The 10th annual Somali Week Festival is in full swing.
From Bethnal Green to Barking, at City and at Chelsea Town Hall, Somalis and members of the diaspora have been gathering to celebrate the very best in Somali arts, culture, research and heritage.
This year’s theme, “Decade: Looking Forward, Looking Back,” puts a special emphasis on reflection.
By looking back at the contributions of former guests, the organisers hope to rejoice in the cultural impact of the festival over the last 10 years, while creating a dialogue on how Somali Week Festival can progress forward for a new generation.
In practice, this means bringing together old friends with new. Many of the standout artists from the past have been invited to return for the festival anniversary.
This includes iconic poets Dheeg and Weedhsame from the Horn, and British-Somali Poets Asha LulMohamud Yusuf and Mohamed Haykal, who will be examining the role of poetry in Somali society over the last decade.
Socio political discussions, musical performances and literary seminars will also be led by several esteemed visiting guests. Music composer Bashir Xadi, journalists Harun Maruf and Mohammed Adow, playwright Said Salah and human rights activist Boqor Ahmed to name but a few.
They will be joined by UK based artists and scholars: Dr. Martin Orwin, Dr. Yusuf Sheikh Omar, Professor Bill Herbert, Hodan Musa, QumanAkli, musicians Aar Maanta and Kiin Jaamac, photographer Mina Shoots and children’s programme creator Zaynab Dahir.
The breadth of expertise brought by these inspiring role models from all over the world demonstrates the diaspora’s status as a unique and diverse force for progress. In bringing them together with guests from the region, the festival also highlights our common Somali heritage as a source of unity and strength.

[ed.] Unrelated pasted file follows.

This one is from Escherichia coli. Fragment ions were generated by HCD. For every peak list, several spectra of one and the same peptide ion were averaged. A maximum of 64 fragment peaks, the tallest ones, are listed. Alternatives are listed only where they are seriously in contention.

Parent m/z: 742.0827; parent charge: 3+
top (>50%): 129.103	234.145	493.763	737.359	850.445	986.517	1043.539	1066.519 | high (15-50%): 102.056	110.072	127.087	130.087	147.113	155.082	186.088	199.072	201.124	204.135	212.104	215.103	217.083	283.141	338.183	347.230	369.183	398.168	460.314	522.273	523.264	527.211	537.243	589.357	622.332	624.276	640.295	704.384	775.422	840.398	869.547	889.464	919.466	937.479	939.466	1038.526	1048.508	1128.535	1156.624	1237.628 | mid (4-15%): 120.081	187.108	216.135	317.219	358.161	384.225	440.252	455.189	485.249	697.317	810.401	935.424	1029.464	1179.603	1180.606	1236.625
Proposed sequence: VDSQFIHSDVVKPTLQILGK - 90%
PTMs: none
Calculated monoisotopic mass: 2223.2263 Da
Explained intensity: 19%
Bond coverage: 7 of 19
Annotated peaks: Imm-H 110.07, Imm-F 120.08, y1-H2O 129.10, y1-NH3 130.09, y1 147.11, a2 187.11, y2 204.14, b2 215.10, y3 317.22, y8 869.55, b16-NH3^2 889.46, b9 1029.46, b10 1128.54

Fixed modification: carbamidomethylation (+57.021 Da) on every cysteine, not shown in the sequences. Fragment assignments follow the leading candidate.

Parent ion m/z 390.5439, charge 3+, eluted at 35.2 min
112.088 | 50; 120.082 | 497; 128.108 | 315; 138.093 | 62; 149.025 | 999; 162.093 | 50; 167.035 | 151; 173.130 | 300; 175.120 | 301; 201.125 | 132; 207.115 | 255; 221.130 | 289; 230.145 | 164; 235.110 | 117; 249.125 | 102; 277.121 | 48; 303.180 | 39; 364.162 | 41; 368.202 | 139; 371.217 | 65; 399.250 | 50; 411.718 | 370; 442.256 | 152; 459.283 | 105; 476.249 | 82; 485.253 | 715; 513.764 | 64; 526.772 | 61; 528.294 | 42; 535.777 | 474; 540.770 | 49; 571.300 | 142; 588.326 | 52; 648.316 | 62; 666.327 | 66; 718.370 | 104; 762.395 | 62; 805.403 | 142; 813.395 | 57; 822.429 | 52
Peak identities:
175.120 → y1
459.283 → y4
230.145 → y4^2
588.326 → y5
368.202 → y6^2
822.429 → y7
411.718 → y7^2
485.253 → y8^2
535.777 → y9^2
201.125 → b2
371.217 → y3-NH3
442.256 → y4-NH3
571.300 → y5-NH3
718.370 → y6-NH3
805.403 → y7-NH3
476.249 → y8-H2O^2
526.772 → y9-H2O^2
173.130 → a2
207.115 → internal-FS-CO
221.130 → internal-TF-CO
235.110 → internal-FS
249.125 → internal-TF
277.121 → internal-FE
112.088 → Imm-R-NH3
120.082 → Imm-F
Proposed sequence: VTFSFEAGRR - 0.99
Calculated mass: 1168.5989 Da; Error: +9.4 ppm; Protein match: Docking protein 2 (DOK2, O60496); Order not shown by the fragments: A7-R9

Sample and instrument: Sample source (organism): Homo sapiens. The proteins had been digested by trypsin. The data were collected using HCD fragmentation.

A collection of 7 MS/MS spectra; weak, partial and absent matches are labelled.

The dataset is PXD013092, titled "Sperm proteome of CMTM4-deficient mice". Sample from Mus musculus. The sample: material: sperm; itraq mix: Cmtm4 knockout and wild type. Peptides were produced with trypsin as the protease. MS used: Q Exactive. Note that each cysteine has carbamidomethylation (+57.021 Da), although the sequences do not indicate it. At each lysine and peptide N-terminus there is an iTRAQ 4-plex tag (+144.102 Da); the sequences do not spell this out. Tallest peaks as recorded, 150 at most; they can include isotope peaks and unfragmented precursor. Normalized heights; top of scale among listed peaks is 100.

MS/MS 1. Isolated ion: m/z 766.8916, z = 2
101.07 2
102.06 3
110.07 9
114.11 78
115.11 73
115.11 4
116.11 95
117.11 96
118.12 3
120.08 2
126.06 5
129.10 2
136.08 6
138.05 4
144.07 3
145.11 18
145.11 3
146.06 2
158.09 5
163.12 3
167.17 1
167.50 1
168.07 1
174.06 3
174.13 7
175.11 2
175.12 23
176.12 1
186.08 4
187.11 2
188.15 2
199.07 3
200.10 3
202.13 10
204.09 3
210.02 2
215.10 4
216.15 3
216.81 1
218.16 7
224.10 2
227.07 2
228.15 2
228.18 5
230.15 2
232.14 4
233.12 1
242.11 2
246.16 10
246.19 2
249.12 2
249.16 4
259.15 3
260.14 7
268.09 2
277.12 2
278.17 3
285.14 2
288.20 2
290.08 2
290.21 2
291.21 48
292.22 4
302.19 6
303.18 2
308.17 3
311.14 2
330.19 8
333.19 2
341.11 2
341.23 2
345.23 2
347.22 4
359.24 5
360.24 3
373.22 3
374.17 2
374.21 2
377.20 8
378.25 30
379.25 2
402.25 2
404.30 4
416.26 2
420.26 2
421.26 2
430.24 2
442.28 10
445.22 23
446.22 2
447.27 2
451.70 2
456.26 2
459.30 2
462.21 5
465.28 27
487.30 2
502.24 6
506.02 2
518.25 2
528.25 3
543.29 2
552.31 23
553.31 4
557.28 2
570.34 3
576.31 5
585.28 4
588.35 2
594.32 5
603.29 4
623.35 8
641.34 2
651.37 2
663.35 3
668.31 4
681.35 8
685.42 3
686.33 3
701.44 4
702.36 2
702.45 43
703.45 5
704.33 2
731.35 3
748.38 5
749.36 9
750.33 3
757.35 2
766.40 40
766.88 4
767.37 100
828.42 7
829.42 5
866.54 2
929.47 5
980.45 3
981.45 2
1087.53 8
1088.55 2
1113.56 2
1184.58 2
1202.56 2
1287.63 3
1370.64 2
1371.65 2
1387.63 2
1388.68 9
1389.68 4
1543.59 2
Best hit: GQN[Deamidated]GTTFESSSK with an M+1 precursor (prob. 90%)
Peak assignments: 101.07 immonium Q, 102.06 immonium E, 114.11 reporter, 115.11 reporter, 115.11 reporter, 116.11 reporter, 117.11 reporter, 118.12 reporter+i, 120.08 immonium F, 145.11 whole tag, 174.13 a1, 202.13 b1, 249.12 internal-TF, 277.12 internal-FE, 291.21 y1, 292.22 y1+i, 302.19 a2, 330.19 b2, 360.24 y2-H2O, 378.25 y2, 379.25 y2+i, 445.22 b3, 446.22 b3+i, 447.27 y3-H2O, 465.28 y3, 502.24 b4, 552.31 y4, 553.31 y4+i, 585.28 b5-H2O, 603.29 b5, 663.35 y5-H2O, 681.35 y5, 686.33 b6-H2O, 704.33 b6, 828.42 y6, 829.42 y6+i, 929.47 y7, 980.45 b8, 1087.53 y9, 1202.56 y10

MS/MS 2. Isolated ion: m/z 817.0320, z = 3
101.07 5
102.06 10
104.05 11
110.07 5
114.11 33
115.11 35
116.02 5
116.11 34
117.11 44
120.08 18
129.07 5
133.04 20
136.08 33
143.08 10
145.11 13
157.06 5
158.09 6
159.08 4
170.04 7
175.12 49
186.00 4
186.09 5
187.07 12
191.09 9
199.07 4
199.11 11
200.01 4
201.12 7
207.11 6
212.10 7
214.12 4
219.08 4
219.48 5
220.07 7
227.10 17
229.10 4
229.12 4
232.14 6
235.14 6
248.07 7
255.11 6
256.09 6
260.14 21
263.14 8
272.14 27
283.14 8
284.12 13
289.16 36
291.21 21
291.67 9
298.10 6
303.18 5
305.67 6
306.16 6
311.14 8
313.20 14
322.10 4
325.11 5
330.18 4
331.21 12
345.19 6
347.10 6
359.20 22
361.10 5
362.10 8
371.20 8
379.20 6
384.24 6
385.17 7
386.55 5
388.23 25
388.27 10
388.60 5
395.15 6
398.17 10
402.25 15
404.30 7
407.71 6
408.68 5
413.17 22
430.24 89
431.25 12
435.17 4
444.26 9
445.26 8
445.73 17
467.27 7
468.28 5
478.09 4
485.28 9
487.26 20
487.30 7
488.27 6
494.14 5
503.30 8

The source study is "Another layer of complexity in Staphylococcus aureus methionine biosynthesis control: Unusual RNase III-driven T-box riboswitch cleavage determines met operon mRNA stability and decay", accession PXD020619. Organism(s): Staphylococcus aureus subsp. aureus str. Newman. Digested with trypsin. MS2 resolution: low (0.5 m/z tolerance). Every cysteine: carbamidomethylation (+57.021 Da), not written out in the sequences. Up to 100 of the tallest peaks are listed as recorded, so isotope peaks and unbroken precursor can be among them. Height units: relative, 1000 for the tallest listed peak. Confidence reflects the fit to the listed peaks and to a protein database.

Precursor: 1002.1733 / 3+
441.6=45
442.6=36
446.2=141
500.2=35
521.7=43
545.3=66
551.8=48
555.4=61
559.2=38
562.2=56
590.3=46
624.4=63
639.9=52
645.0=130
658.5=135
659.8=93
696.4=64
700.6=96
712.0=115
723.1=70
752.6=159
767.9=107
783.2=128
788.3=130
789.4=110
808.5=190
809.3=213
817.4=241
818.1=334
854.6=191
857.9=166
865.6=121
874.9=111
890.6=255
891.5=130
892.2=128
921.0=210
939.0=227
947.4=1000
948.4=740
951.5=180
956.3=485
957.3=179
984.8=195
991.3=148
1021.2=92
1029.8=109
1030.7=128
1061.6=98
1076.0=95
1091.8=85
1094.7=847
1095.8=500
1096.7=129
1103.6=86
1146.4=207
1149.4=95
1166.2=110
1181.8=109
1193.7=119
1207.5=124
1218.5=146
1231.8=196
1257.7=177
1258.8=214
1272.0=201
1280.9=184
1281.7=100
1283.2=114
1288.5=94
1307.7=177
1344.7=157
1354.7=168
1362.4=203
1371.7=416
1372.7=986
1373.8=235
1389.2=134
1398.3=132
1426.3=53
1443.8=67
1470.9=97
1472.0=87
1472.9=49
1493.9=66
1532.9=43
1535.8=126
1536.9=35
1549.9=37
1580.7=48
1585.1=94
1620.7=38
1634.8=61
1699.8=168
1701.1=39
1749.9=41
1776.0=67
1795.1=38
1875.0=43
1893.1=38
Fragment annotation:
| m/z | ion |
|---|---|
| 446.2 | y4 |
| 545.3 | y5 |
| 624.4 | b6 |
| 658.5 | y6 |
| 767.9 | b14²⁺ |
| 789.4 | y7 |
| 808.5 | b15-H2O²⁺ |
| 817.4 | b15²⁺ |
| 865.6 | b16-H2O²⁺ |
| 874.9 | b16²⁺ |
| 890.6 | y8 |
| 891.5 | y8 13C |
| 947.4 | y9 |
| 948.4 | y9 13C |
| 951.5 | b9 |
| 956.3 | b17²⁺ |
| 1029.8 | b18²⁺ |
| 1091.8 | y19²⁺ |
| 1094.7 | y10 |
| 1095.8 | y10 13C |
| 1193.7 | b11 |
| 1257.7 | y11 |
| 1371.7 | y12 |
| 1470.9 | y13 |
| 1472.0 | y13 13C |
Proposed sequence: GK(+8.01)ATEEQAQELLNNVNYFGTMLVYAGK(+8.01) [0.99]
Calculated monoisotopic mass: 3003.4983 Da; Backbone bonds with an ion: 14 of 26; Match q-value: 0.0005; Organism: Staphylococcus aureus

These values are the very essence of Somali civil society. Key to their preservation are cultural initiatives like Somali Week, which bring people together to discuss sensitive issues and express themselves in a safe environment.
This year’s festival is as committed as ever to providing an inclusive space to discuss difficult issues, such as issues facing minorities within the Somali region, which will be tackled in a Q&A session with King of Gabooye, Boqor Ahmad Warsame.
But when talking about the challenges of the present and how to look forward, we must also think about ways in which our history and heritage have shaped our identity, over time, and across borders.
That’s why, this year, Somali Week will be using performance art to connect learnings from the past with dreams for the future; to ‘look forward by looking back.’
A brand-new contemporary play based on the historical folklore figure of Arawelo has been produced, while a new collaboration with Project NOMAD will allow viewers a 3D experience of heritage artefacts.
Finally, the festival wouldn’t be complete without a nod towards the future. There will be a celebration of new poetic talents from both the Horn and in the Diaspora via as the Share Your Talent platform, organised in collaboration with the London Literature Festival in the Southbank Centre.
Initiatives like Somali Week are a key point of access for Somalis and non-Somalis alike. Through the events of the past decade, cross-generational narratives have captured and honoured along with symbioses between homeland and host countries. The result is an enriched understanding of identity and of each other; which has contributed invaluably to the wellbeing and cohesiveness of our community.
Here’s to another 10 years of magnetic performances and cultural milestones.
Follow @SomaliWeekFest for more details on the festival events
TAGS: British Somalis, Somali Week Festival, somalia, Somalis